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Problem Statement

You are given a tree (a simple connected graph with no cycles). You have to remove as many edges from the tree as possible to obtain a forest with the condition that : Each connected component of the forest should contain an even number of vertices.

To accomplish this, you will remove some edges from the tree. Find out the number of removed edges.

Input Format

The first line of input contains two integers N and M. N is the number of vertices and M is the number of edges. The next M lines contain two integers ui and vi which specifies an edge of the tree. (1-based index)

Output Format

Print the answer, a single integer.

Constraints

\$2 \le N \le 100\$

Example input

10 9
2 1
3 1
4 3
5 2
6 1
7 2
8 6
9 8
10 8

Example output

2

Note: The tree in the input will be such that it can always be decomposed into components containing even number of nodes.

Solution

def parents(ar, child):
    """ Enumerates on the list of all the parents of a child."""
    parent = ar[child]
    while child != parent:
        yield parent
        child = parent
        parent = ar[child]


def update_child_count(node_parent, node_count, child):
    for parent in parents(node_parent, child):
        node_count[parent] += 1 


if __name__ == '__main__':

    N, E = map(int, raw_input().split())
    node_count = [None]*N
    node_parent = [None]*N
    root = 0
    res = 0
    for child, parent in enumerate(node_parent):
        node_parent[child] = child
        node_count[child] = 1


    for node in xrange(E):
        child, parent = map(int, raw_input().split())
        node_parent[child-1] = parent-1
        update_child_count(node_parent, node_count, child-1)

    for child, parent in enumerate(node_count):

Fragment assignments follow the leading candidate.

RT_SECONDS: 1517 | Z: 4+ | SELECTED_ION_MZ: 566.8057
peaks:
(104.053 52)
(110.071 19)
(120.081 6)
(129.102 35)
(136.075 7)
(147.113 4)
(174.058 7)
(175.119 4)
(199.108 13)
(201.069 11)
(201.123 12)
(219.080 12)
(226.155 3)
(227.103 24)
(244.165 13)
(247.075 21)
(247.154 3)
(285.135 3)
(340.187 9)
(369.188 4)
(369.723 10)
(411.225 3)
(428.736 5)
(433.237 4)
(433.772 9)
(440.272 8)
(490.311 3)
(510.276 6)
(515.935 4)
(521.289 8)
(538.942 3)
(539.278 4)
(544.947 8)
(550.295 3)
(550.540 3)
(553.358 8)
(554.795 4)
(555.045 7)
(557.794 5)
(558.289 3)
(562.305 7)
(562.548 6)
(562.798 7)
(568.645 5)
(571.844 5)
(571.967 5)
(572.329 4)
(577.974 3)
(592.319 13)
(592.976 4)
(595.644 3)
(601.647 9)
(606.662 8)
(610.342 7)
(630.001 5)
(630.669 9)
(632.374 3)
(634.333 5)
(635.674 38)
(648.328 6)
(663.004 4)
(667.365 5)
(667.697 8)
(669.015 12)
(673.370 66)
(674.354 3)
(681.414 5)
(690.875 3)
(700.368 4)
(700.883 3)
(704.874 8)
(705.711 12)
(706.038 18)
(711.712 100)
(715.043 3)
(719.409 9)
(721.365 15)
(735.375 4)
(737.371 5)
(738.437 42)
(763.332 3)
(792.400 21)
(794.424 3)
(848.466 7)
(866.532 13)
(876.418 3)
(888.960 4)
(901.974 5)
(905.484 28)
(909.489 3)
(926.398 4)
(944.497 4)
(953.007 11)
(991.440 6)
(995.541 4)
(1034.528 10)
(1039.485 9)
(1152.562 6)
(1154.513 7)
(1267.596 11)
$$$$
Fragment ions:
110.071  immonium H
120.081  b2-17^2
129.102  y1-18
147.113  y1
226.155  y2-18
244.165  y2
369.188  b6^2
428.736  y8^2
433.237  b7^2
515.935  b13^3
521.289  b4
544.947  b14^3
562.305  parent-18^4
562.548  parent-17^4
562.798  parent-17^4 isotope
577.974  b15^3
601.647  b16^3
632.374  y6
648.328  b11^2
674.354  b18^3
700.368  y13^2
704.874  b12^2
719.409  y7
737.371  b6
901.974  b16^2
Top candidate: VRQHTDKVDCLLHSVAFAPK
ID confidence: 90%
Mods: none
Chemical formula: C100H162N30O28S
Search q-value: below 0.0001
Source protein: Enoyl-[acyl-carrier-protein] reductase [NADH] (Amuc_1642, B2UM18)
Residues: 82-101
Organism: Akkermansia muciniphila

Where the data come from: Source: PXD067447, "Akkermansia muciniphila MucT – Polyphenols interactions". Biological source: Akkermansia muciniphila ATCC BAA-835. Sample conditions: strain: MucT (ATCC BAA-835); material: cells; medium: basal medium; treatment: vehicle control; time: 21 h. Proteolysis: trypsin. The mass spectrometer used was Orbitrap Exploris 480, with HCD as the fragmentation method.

if node_count[child] % 2 == 0 and child != root:
            res += 1

    print res

The solution is working fine, but I am more interested in a better/more efficient approach.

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Parenting

A node in a tree either has a parent or does not have a parent. It is never its own parent. You default your values to:

node_parent[child] = child

But it would be cleaner to keep them as None. That way, your iteration on parents() would've just been:

def parents(ar, idx):
    while ar[idx] is not None:
        yield ar[idx]
        idx = ar[idx]

Children

You use child and parent in a lot of places where neither makes sense. For example:

for child, parent in enumerate(node_count):

There is no child/parent relationship in that loop. That's confusing. Furthermore, you don't even use the parent part since what you're doing is just iterating over the nodes:

for node in xrange(N):
    if node_count[node] % 2 = 0 and node_parent[node] is not None:
        res += 1

But, more generally...

Global Variables and Data Storage

This solution half-relies on global variables (update_child_count) and half on passing around arguments (parents). It also involves keeping two separate arrays (node_parent and node_count) when there really should be just the one array of both items. It'd be better to better to group these into a class: Node. A Node has two things: a size and a parent:

class Node(object):
    def __init__(self):
        self.parent = None
        self.size = 1 #itself

And it has a way to set its parent - copying the loop I indicated above:

    def add_parent(self, p):
        self.parent = p
        while p is not None:
            p.size += 1
            p = p.parent

This simplifies your algorithm drastically. Now instead of keeping two lists, we just have to keep one:

nodes = [Node() for _ in xrange(N)]

And when we input the child and parent, we just assign as appropriate:

nodes[child-1].add_parent(nodes[parent-1])

This is more direct than having two functions to do the updating. Then, all we need to do is find all the non-root nodes that have an even size, as you did before. Full solution using your same algo:

class Node(object):
    def __init__(self):
        self.parent = None
        self.size = 1

    def add_parent(self, p):
        self.parent = p
        while p is not None:
            p.size += 1
            p = p.parent

if __name__ == '__main__':
    N, E = map(int, raw_input().split())

    nodes = [Node() for _ in xrange(N)]
    for _ in xrange(E):
        child, parent = map(int, raw_input().split())
        nodes[child-1].add_parent(nodes[parent-1])